Since their development, some studies have tried to compare and contrast the evaluation of disease severity and the prognostic value of these two scoring systems. In the last edition of the Pulmonology, Costa et al.12 explored this issue. They performed a retrospective study of 40 patients from Coimbra, Portugal to compare classification of bronchiectasis severity between BSI and FACED. Three important findings should be stressed. First, about one third of patients were classified in each severity risk category based on BSI. In contrast, according to FACED half of patients had mild bronchiectasis, and only 12.5% had severe bronchiectasis. Second, more than three quarters of patients classified as severe using BSI had mild or moderate disease by FACED, and almost half of patients with moderate disease according to FACED had severe disease by BSI.

The key conclusion of the work by Costa et al., in our opinion, is that BSI and FACED may contain similar variables, but are clearly measuring very different things because there is limited correlation between them.12

Previous studies have shown similar results. The largest study in this field that included 1612 patients from seven European cohorts participating in the European Bronchiectasis registry project showed that BSI scored most patients as moderate or severe (mean 6.0–9.7), while mild disease predominated according to FACED (mean 1.5–2.3).13 In a single centre cohort study by Ellis et al.14 enrolling 74 patients, BSI identified 31% of patients as severe versus 8% with FACED. Moreover, 19 patients considered severe by BSI had a mild or moderate FACED score. More recently, Rosales-Mayor et al.15 described that, in a prospective cohort of 182 patients, severe disease accounts for 54% of all patients with bronchiectasis based on BSI, while the majority (59%) of patients were classified as mild or moderate by FACED.

So what are we measuring? And for whom?

The data so far suggests that, as shown by Costa and colleagues, the two scores measure different things. FACED was designed to predict mortality – a job it does very well.13–15 Most patients with bronchiectasis are at low risk of 5-year mortality because unlike idiopathic pulmonary fibrosis or lung cancer, bronchiectasis is not a rapidly fatal disease. As a result, most patients with bronchiectasis are classified as “mild” or “moderate” by FACED.11–15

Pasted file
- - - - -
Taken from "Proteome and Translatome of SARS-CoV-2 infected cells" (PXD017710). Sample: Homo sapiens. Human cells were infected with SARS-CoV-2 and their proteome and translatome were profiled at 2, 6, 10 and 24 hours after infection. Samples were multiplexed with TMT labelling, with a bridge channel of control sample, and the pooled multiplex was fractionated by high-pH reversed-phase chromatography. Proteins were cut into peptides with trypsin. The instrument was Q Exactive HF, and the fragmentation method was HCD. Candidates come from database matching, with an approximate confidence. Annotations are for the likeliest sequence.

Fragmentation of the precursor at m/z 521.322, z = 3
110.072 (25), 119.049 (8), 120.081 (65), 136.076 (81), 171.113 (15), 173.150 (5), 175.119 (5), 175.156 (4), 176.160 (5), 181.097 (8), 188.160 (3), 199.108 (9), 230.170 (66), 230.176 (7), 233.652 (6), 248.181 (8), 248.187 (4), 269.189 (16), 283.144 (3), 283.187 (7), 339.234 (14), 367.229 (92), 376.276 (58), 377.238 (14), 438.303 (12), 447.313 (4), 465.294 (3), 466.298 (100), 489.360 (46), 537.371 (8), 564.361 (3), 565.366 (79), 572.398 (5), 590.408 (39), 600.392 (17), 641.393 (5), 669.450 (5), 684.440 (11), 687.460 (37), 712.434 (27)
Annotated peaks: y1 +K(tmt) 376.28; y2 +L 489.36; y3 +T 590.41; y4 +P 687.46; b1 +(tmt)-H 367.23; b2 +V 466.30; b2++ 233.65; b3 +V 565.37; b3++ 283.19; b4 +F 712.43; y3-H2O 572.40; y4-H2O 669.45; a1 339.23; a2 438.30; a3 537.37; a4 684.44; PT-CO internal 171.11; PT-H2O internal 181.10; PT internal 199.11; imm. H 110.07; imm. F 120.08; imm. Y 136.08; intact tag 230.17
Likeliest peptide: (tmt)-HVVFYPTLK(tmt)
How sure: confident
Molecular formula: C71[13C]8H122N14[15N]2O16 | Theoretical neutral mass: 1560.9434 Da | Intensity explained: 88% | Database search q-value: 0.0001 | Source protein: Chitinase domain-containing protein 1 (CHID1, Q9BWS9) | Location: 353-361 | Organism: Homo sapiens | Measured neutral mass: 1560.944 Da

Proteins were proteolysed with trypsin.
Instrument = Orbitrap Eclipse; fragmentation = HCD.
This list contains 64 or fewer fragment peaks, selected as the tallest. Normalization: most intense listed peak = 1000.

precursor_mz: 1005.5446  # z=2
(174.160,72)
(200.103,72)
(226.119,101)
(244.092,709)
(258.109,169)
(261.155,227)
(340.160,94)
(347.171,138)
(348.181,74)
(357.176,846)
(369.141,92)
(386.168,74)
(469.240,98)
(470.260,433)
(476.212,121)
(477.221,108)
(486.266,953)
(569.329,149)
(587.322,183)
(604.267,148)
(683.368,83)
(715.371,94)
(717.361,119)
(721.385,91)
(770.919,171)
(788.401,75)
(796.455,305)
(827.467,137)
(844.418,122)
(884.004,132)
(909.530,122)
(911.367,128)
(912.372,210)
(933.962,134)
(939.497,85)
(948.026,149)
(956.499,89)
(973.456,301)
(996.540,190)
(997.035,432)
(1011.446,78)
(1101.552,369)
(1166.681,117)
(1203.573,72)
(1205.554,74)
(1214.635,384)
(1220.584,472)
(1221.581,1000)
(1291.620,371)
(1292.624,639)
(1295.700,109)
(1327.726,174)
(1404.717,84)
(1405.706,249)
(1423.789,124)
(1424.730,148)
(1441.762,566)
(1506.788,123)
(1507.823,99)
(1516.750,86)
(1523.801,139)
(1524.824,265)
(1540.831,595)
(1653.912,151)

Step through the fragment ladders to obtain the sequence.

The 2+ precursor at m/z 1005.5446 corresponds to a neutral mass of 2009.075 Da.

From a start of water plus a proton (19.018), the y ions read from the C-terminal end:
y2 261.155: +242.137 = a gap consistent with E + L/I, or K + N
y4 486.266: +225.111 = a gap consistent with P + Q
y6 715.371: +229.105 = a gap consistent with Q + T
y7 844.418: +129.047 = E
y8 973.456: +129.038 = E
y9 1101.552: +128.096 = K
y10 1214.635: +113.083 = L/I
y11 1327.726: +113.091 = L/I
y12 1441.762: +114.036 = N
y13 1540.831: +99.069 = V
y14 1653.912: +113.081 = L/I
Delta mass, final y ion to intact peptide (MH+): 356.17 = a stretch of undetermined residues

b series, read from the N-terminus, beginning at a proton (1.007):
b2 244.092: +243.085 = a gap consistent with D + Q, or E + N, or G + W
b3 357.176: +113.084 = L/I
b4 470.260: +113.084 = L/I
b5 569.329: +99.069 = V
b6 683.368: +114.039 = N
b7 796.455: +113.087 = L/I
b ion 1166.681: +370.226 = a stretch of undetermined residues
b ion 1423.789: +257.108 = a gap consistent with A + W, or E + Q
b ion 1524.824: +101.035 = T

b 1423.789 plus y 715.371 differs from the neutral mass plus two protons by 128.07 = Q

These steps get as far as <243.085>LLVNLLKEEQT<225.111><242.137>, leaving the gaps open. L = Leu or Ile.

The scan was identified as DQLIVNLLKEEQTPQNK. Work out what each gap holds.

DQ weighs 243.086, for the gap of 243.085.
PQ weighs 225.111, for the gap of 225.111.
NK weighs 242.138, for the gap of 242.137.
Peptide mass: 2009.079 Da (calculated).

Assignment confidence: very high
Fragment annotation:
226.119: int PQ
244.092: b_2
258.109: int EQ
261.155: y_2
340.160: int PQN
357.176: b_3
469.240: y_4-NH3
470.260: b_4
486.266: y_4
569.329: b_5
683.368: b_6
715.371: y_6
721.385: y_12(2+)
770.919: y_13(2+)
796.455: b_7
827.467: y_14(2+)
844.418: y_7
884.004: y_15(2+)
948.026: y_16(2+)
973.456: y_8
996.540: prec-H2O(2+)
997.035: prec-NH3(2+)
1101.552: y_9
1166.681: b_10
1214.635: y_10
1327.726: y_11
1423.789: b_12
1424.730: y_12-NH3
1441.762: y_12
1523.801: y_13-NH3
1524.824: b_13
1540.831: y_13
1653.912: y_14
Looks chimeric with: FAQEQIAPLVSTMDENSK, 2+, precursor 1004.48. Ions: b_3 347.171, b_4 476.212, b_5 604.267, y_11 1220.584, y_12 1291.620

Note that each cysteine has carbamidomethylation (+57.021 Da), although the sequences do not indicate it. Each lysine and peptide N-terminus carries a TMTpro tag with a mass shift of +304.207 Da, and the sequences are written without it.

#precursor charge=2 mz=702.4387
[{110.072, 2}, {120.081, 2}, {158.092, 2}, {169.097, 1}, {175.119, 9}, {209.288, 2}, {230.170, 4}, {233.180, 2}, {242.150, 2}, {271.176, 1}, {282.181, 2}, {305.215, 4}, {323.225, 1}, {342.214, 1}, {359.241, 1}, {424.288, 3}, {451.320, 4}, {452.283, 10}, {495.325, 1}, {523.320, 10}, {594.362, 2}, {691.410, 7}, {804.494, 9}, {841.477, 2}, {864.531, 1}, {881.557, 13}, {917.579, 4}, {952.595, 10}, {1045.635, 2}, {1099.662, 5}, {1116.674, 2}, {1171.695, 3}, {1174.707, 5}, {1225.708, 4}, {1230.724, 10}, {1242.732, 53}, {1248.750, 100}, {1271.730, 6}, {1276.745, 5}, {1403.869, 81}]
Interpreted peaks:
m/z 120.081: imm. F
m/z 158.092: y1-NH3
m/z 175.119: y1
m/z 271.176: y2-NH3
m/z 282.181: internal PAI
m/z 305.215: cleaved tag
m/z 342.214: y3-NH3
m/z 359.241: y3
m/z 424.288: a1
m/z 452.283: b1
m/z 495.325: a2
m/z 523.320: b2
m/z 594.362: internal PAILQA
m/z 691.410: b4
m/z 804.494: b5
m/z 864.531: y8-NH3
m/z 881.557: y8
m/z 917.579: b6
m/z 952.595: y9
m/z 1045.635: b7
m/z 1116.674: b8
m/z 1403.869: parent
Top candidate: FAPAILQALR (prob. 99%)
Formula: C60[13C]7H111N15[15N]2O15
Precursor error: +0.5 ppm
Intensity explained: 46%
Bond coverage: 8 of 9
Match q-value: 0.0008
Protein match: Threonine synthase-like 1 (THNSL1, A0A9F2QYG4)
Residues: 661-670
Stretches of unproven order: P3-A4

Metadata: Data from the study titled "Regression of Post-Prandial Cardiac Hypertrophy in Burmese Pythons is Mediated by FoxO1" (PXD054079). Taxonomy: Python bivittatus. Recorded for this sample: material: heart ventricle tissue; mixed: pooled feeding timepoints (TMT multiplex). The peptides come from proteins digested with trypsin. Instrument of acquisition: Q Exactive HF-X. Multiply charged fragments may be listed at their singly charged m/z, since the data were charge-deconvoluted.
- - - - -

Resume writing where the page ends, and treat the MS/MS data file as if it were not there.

This is appropriate when considering the risk of mortality, but what effect might this have on clinical practice if misinterpreted? A 50 year old patient having 5 exacerbations per year, frequent hospitalizations and chronically infected with methicillin resistant Staphylococcus aureus but with FEV1 >50% predicted for example, will score as “mild” according to FACED, but no reasonable clinician would regard their burden of disease as “mild”. FACED is relatively simple but its simplicity is also its weakness. A score of 5 or more points out of 7 is required to classify a patient as severe, with 2 points each awarded for age >70 and FEV1 <50% predicted. This leads to unfortunate conclusions such as, for example, no patient under 70 can have severe bronchiectasis unless they also have P. aeruginosa chronic infection.11 It has been shown by a number of authors that “mild, moderate and severe” patients according to FACED have a similar frequency of exacerbations, similar levels of quality of life impairment and similar symptoms making FACED an inappropriate tool to measure burden of disease.10–15